A deal has been struck between the US and Germany to allow completion of the controversial $11 billion Nord Stream 2 pipeline.
The nearly complete 1,230km (764 miles) pipeline under the Baltic Sea has been a long-standing point of contention between the otherwise aligned regions. The agreement, announced on Wednesday, aims to invest 200 million euros in energy security in Ukraine amid fears that Russia may try to blackmail Ukraine, with the country standing to lose $3 billion a year in gas transit fees.
A senior State Department official said, “should Russia attempt to use energy as a weapon or commit further aggressive acts against Ukraine, Germany will take action at the national level and press for effective measures at the European level, including sanctions to limit Russian export capabilities to Europe in the energy sector.”
The official said the US and Germany are “resolutely committed to the sovereignty and territorial integrity” of Ukraine and therefore, consulted closely with Kyiv on this matter.
Poland also opposes the construction of the pipeline, claiming the project threatens the security of central and eastern Europe.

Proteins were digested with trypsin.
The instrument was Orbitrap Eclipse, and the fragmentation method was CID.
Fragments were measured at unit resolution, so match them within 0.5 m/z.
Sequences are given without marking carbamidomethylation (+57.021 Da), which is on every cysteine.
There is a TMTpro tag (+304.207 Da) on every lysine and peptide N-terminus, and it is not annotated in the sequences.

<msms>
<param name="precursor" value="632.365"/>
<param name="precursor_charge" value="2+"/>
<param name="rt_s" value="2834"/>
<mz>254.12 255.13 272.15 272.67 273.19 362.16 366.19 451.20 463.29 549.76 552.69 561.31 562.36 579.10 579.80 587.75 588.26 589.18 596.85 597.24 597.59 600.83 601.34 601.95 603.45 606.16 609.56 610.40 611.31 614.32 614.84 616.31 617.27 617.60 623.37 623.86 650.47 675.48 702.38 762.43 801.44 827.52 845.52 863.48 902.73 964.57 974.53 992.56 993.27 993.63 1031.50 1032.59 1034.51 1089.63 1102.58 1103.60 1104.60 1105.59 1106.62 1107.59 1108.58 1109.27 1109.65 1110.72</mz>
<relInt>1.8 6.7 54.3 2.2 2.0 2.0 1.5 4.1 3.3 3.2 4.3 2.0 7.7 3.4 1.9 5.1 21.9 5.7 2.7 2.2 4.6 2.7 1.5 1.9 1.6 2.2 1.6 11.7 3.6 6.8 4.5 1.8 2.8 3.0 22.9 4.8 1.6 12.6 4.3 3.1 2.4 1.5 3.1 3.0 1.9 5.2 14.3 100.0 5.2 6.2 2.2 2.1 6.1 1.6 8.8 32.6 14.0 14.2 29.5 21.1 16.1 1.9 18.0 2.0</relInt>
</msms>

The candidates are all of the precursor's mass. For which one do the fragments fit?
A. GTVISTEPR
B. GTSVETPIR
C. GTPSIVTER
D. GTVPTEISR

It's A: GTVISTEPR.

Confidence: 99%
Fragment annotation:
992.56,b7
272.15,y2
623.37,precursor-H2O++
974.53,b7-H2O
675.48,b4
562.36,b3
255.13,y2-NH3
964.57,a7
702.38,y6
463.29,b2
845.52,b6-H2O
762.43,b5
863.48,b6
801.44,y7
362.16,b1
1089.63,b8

However, Russia continues to advocate for the project, assuring leaders it will be commercially beneficial for all.
The agreement reached this month saw the US and Germany promise Ukraine $50 million in green energy technology credits and a guarantee of repayment for gas transit fees that it will lose by being bypassed by the pipeline through 2024.
Nevertheless, according to Stephen Sestanovich, a US Government official, “in the years that Nord Stream 2 has been discussed and now all but finished, energy markets have changed, and it’s become much harder for Russia to hold European countries hostage – there are just too many alternative sources of energy.”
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